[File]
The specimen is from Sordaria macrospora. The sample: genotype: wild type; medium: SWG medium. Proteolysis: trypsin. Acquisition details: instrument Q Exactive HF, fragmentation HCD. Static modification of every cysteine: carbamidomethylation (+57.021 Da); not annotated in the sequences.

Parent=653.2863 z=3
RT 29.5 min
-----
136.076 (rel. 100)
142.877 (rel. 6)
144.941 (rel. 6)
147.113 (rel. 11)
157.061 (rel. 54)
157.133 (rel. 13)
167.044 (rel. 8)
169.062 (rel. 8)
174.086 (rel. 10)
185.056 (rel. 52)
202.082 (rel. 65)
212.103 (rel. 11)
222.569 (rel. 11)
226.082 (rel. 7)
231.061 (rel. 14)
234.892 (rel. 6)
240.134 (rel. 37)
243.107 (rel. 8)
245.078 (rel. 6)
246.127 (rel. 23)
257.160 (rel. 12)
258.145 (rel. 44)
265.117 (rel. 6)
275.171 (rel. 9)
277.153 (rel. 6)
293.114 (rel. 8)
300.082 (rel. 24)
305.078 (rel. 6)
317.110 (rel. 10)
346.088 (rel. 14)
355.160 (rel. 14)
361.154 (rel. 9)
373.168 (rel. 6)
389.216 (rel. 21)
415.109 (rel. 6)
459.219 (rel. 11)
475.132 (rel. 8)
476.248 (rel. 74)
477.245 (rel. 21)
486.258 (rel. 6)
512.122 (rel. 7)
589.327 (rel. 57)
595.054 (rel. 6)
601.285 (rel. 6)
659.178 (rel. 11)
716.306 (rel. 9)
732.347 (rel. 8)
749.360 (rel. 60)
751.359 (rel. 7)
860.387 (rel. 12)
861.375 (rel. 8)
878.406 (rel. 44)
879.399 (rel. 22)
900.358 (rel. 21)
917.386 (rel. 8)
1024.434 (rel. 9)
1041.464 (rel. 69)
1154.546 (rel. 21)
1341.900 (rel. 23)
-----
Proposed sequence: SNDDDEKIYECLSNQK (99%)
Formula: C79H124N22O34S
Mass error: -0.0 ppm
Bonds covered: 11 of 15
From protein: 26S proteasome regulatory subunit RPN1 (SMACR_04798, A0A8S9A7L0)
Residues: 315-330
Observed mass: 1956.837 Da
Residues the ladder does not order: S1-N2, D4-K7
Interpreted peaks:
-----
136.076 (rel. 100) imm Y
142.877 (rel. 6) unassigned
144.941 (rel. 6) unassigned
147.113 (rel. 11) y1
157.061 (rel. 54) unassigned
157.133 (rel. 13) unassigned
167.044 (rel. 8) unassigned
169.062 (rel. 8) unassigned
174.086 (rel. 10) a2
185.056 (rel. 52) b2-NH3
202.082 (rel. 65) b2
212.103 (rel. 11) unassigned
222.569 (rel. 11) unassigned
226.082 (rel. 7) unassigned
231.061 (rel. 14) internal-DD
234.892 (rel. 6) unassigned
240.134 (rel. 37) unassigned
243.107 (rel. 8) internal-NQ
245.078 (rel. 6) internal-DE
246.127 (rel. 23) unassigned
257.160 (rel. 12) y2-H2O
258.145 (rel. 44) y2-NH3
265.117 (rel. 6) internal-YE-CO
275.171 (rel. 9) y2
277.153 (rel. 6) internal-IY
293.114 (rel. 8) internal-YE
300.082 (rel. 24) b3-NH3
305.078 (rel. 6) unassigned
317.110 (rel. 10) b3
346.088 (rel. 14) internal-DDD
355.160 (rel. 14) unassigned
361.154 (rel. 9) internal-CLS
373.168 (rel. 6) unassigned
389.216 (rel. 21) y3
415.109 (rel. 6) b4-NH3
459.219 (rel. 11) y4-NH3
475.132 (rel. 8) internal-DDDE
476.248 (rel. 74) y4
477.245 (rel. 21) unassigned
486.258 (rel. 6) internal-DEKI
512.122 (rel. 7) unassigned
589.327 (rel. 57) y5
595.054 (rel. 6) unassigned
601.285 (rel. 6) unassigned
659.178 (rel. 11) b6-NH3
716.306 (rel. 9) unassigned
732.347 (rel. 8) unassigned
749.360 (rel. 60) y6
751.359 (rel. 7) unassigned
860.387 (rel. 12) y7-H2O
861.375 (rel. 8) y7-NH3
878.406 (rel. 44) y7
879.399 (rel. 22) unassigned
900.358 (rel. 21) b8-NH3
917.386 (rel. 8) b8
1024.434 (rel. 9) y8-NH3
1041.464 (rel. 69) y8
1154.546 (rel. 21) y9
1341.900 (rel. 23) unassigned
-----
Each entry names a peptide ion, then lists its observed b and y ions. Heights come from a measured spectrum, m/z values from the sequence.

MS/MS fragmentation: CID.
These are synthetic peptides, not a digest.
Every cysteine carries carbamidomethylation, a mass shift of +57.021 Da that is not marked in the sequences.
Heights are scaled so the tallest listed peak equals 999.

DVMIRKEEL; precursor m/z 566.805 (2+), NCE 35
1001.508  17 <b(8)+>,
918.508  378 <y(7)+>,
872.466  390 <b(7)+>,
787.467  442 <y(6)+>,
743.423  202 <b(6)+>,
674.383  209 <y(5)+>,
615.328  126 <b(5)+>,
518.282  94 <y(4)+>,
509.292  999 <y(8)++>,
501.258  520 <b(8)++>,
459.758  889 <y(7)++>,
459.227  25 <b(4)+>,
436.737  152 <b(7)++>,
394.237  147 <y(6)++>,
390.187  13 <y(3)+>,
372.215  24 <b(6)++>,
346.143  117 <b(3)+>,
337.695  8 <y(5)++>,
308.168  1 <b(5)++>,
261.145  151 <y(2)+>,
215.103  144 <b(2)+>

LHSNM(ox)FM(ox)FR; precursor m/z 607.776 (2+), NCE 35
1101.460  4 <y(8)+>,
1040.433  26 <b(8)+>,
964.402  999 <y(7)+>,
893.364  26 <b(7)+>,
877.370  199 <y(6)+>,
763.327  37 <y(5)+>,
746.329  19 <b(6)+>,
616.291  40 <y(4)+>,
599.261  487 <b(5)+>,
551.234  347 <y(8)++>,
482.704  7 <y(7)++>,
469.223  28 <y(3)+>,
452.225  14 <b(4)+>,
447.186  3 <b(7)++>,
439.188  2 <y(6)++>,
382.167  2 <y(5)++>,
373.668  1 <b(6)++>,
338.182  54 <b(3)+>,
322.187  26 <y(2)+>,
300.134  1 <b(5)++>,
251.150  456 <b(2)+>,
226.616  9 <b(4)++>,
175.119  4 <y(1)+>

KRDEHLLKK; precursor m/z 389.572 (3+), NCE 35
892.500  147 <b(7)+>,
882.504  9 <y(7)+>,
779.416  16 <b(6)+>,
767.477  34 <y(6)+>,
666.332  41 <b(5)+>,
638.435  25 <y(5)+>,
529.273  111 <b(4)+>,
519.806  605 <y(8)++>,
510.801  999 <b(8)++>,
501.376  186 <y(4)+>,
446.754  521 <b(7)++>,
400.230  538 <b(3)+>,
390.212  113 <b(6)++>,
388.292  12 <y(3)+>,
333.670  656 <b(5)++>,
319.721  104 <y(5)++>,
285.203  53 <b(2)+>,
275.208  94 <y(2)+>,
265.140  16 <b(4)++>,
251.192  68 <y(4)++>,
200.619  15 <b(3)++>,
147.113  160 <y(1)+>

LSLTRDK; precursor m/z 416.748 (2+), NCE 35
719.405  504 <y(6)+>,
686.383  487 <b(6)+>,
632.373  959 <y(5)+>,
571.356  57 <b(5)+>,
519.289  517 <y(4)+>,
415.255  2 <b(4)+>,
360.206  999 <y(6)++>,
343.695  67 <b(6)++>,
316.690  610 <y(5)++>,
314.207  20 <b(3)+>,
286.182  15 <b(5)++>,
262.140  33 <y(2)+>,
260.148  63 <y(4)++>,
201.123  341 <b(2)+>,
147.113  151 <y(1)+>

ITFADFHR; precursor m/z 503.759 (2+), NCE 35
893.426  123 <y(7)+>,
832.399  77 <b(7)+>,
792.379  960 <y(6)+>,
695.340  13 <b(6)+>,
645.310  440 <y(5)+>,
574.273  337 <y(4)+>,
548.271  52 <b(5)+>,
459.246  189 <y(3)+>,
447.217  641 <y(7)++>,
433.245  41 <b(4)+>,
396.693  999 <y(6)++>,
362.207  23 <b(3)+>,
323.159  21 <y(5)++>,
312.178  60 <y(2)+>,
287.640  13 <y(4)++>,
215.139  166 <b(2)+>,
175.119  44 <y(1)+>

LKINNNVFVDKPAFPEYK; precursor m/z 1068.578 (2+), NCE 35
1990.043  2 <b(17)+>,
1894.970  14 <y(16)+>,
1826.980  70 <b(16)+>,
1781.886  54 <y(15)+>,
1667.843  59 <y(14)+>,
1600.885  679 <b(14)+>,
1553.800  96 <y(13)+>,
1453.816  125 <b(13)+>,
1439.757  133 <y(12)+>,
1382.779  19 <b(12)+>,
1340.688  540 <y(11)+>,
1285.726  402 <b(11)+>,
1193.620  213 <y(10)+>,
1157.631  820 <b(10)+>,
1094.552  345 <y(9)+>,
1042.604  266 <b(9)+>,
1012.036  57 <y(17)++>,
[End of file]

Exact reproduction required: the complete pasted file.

The specimen is from Sordaria macrospora. The sample: genotype: wild type; medium: SWG medium. Proteolysis: trypsin. Acquisition details: instrument Q Exactive HF, fragmentation HCD. Static modification of every cysteine: carbamidomethylation (+57.021 Da); not annotated in the sequences.

Parent=653.2863 z=3
RT 29.5 min
-----
136.076 (rel. 100)
142.877 (rel. 6)
144.941 (rel. 6)
147.113 (rel. 11)
157.061 (rel. 54)
157.133 (rel. 13)
167.044 (rel. 8)
169.062 (rel. 8)
174.086 (rel. 10)
185.056 (rel. 52)
202.082 (rel. 65)
212.103 (rel. 11)
222.569 (rel. 11)
226.082 (rel. 7)
231.061 (rel. 14)
234.892 (rel. 6)
240.134 (rel. 37)
243.107 (rel. 8)
245.078 (rel. 6)
246.127 (rel. 23)
257.160 (rel. 12)
258.145 (rel. 44)
265.117 (rel. 6)
275.171 (rel. 9)
277.153 (rel. 6)
293.114 (rel. 8)
300.082 (rel. 24)
305.078 (rel. 6)
317.110 (rel. 10)
346.088 (rel. 14)
355.160 (rel. 14)
361.154 (rel. 9)
373.168 (rel. 6)
389.216 (rel. 21)
415.109 (rel. 6)
459.219 (rel. 11)
475.132 (rel. 8)
476.248 (rel. 74)
477.245 (rel. 21)
486.258 (rel. 6)
512.122 (rel. 7)
589.327 (rel. 57)
595.054 (rel. 6)
601.285 (rel. 6)
659.178 (rel. 11)
716.306 (rel. 9)
732.347 (rel. 8)
749.360 (rel. 60)
751.359 (rel. 7)
860.387 (rel. 12)
861.375 (rel. 8)
878.406 (rel. 44)
879.399 (rel. 22)
900.358 (rel. 21)
917.386 (rel. 8)
1024.434 (rel. 9)
1041.464 (rel. 69)
1154.546 (rel. 21)
1341.900 (rel. 23)
-----
Proposed sequence: SNDDDEKIYECLSNQK (99%)
Formula: C79H124N22O34S
Mass error: -0.0 ppm
Bonds covered: 11 of 15
From protein: 26S proteasome regulatory subunit RPN1 (SMACR_04798, A0A8S9A7L0)
Residues: 315-330
Observed mass: 1956.837 Da
Residues the ladder does not order: S1-N2, D4-K7
Interpreted peaks:
-----
136.076 (rel. 100) imm Y
142.877 (rel. 6) unassigned
144.941 (rel. 6) unassigned
147.113 (rel. 11) y1
157.061 (rel. 54) unassigned
157.133 (rel. 13) unassigned
167.044 (rel. 8) unassigned
169.062 (rel. 8) unassigned
174.086 (rel. 10) a2
185.056 (rel. 52) b2-NH3
202.082 (rel. 65) b2
212.103 (rel. 11) unassigned
222.569 (rel. 11) unassigned
226.082 (rel. 7) unassigned
231.061 (rel. 14) internal-DD
234.892 (rel. 6) unassigned
240.134 (rel. 37) unassigned
243.107 (rel. 8) internal-NQ
245.078 (rel. 6) internal-DE
246.127 (rel. 23) unassigned
257.160 (rel. 12) y2-H2O
258.145 (rel. 44) y2-NH3
265.117 (rel. 6) internal-YE-CO
275.171 (rel. 9) y2
277.153 (rel. 6) internal-IY
293.114 (rel. 8) internal-YE
300.082 (rel. 24) b3-NH3
305.078 (rel. 6) unassigned
317.110 (rel. 10) b3
346.088 (rel. 14) internal-DDD
355.160 (rel. 14) unassigned
361.154 (rel. 9) internal-CLS
373.168 (rel. 6) unassigned
389.216 (rel. 21) y3
415.109 (rel. 6) b4-NH3
459.219 (rel. 11) y4-NH3
475.132 (rel. 8) internal-DDDE
476.248 (rel. 74) y4
477.245 (rel. 21) unassigned
486.258 (rel. 6) internal-DEKI
512.122 (rel. 7) unassigned
589.327 (rel. 57) y5
595.054 (rel. 6) unassigned
601.285 (rel. 6) unassigned
659.178 (rel. 11) b6-NH3
716.306 (rel. 9) unassigned
732.347 (rel. 8) unassigned
749.360 (rel. 60) y6
751.359 (rel. 7) unassigned
860.387 (rel. 12) y7-H2O
861.375 (rel. 8) y7-NH3
878.406 (rel. 44) y7
879.399 (rel. 22) unassigned
900.358 (rel. 21) b8-NH3
917.386 (rel. 8) b8
1024.434 (rel. 9) y8-NH3
1041.464 (rel. 69) y8
1154.546 (rel. 21) y9
1341.900 (rel. 23) unassigned
-----
Each entry names a peptide ion, then lists its observed b and y ions. Heights come from a measured spectrum, m/z values from the sequence.

MS/MS fragmentation: CID.
These are synthetic peptides, not a digest.
Every cysteine carries carbamidomethylation, a mass shift of +57.021 Da that is not marked in the sequences.
Heights are scaled so the tallest listed peak equals 999.

DVMIRKEEL; precursor m/z 566.805 (2+), NCE 35
1001.508  17 <b(8)+>,
918.508  378 <y(7)+>,
872.466  390 <b(7)+>,
787.467  442 <y(6)+>,
743.423  202 <b(6)+>,
674.383  209 <y(5)+>,
615.328  126 <b(5)+>,
518.282  94 <y(4)+>,
509.292  999 <y(8)++>,
501.258  520 <b(8)++>,
459.758  889 <y(7)++>,
459.227  25 <b(4)+>,
436.737  152 <b(7)++>,
394.237  147 <y(6)++>,
390.187  13 <y(3)+>,
372.215  24 <b(6)++>,
346.143  117 <b(3)+>,
337.695  8 <y(5)++>,
308.168  1 <b(5)++>,
261.145  151 <y(2)+>,
215.103  144 <b(2)+>

LHSNM(ox)FM(ox)FR; precursor m/z 607.776 (2+), NCE 35
1101.460  4 <y(8)+>,
1040.433  26 <b(8)+>,
964.402  999 <y(7)+>,
893.364  26 <b(7)+>,
877.370  199 <y(6)+>,
763.327  37 <y(5)+>,
746.329  19 <b(6)+>,
616.291  40 <y(4)+>,
599.261  487 <b(5)+>,
551.234  347 <y(8)++>,
482.704  7 <y(7)++>,
469.223  28 <y(3)+>,
452.225  14 <b(4)+>,
447.186  3 <b(7)++>,
439.188  2 <y(6)++>,
382.167  2 <y(5)++>,
373.668  1 <b(6)++>,
338.182  54 <b(3)+>,
322.187  26 <y(2)+>,
300.134  1 <b(5)++>,
251.150  456 <b(2)+>,
226.616  9 <b(4)++>,
175.119  4 <y(1)+>

KRDEHLLKK; precursor m/z 389.572 (3+), NCE 35
892.500  147 <b(7)+>,
882.504  9 <y(7)+>,
779.416  16 <b(6)+>,
767.477  34 <y(6)+>,
666.332  41 <b(5)+>,
638.435  25 <y(5)+>,
529.273  111 <b(4)+>,
519.806  605 <y(8)++>,
510.801  999 <b(8)++>,
501.376  186 <y(4)+>,
446.754  521 <b(7)++>,
400.230  538 <b(3)+>,
390.212  113 <b(6)++>,
388.292  12 <y(3)+>,
333.670  656 <b(5)++>,
319.721  104 <y(5)++>,
285.203  53 <b(2)+>,
275.208  94 <y(2)+>,
265.140  16 <b(4)++>,
251.192  68 <y(4)++>,
200.619  15 <b(3)++>,
147.113  160 <y(1)+>

LSLTRDK; precursor m/z 416.748 (2+), NCE 35
719.405  504 <y(6)+>,
686.383  487 <b(6)+>,
632.373  959 <y(5)+>,
571.356  57 <b(5)+>,
519.289  517 <y(4)+>,
415.255  2 <b(4)+>,
360.206  999 <y(6)++>,
343.695  67 <b(6)++>,
316.690  610 <y(5)++>,
314.207  20 <b(3)+>,
286.182  15 <b(5)++>,
262.140  33 <y(2)+>,
260.148  63 <y(4)++>,
201.123  341 <b(2)+>,
147.113  151 <y(1)+>

ITFADFHR; precursor m/z 503.759 (2+), NCE 35
893.426  123 <y(7)+>,
832.399  77 <b(7)+>,
792.379  960 <y(6)+>,
695.340  13 <b(6)+>,
645.310  440 <y(5)+>,
574.273  337 <y(4)+>,
548.271  52 <b(5)+>,
459.246  189 <y(3)+>,
447.217  641 <y(7)++>,
433.245  41 <b(4)+>,
396.693  999 <y(6)++>,
362.207  23 <b(3)+>,
323.159  21 <y(5)++>,
312.178  60 <y(2)+>,
287.640  13 <y(4)++>,
215.139  166 <b(2)+>,
175.119  44 <y(1)+>

LKINNNVFVDKPAFPEYK; precursor m/z 1068.578 (2+), NCE 35
1990.043  2 <b(17)+>,
1894.970  14 <y(16)+>,
1826.980  70 <b(16)+>,
1781.886  54 <y(15)+>,
1667.843  59 <y(14)+>,
1600.885  679 <b(14)+>,
1553.800  96 <y(13)+>,
1453.816  125 <b(13)+>,
1439.757  133 <y(12)+>,
1382.779  19 <b(12)+>,
1340.688  540 <y(11)+>,
1285.726  402 <b(11)+>,
1193.620  213 <y(10)+>,
1157.631  820 <b(10)+>,
1094.552  345 <y(9)+>,
1042.604  266 <b(9)+>,
1012.036  57 <y(17)++>,